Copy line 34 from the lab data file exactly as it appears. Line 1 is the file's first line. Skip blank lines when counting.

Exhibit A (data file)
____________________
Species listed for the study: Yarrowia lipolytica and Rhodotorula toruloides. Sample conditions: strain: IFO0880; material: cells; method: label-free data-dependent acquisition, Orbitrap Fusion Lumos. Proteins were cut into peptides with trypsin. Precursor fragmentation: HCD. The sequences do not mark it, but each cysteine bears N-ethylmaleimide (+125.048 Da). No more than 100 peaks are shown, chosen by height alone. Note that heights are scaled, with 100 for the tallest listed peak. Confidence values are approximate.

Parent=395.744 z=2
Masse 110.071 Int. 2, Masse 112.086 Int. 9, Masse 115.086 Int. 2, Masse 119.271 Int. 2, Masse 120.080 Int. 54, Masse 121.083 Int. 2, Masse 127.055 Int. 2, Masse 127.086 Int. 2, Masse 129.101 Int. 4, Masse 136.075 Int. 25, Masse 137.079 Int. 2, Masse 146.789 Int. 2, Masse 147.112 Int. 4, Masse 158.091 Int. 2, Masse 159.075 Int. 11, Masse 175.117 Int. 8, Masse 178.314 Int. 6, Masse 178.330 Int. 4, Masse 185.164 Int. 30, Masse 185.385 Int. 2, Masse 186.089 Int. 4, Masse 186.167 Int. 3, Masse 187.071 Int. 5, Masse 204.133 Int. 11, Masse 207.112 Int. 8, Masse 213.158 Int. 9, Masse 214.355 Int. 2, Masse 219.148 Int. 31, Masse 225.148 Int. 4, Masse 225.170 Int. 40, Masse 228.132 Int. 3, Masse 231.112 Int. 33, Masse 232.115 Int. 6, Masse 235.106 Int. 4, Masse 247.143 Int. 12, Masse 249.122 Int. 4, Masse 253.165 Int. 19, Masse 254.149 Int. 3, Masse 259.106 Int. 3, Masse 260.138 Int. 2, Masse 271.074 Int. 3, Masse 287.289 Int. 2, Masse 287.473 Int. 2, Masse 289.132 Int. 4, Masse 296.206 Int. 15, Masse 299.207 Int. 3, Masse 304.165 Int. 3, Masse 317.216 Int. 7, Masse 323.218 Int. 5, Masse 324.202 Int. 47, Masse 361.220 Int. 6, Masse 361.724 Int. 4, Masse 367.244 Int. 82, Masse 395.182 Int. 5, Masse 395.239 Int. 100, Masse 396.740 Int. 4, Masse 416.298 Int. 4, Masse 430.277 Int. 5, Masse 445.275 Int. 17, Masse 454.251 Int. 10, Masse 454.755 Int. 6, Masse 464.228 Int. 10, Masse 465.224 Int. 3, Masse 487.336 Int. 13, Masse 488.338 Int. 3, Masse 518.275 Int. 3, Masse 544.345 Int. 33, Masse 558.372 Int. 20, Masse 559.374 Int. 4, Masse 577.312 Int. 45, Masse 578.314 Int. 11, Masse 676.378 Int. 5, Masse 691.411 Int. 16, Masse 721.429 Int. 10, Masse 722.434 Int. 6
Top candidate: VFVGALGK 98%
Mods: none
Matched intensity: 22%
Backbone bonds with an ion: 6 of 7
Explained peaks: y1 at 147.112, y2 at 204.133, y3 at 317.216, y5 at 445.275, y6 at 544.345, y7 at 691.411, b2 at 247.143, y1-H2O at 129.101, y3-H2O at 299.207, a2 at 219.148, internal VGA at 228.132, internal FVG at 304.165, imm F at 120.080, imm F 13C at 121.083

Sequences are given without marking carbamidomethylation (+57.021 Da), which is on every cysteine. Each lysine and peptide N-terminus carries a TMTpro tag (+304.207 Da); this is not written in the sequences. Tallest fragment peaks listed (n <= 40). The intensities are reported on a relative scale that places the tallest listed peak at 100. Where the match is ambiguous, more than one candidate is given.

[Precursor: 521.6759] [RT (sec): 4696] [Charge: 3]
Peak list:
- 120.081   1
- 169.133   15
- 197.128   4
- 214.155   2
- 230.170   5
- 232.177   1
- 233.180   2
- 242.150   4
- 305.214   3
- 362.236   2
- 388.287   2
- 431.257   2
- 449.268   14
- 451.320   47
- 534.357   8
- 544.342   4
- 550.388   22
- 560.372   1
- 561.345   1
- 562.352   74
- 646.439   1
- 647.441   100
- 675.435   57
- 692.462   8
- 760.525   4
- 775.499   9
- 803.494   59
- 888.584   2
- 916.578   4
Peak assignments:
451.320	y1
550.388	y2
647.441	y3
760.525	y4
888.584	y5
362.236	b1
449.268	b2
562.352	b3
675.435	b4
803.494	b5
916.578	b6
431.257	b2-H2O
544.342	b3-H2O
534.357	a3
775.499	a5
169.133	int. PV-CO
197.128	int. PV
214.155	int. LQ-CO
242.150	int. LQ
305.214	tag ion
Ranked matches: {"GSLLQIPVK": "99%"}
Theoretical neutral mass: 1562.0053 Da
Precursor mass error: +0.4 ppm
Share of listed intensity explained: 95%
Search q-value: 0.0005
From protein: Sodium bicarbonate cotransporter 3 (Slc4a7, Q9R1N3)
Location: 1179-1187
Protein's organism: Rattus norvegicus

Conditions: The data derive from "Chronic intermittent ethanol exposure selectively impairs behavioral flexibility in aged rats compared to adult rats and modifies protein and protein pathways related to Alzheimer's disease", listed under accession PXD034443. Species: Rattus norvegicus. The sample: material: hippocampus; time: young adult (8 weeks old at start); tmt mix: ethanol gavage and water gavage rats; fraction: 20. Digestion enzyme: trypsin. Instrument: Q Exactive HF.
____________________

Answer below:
- 675.435   57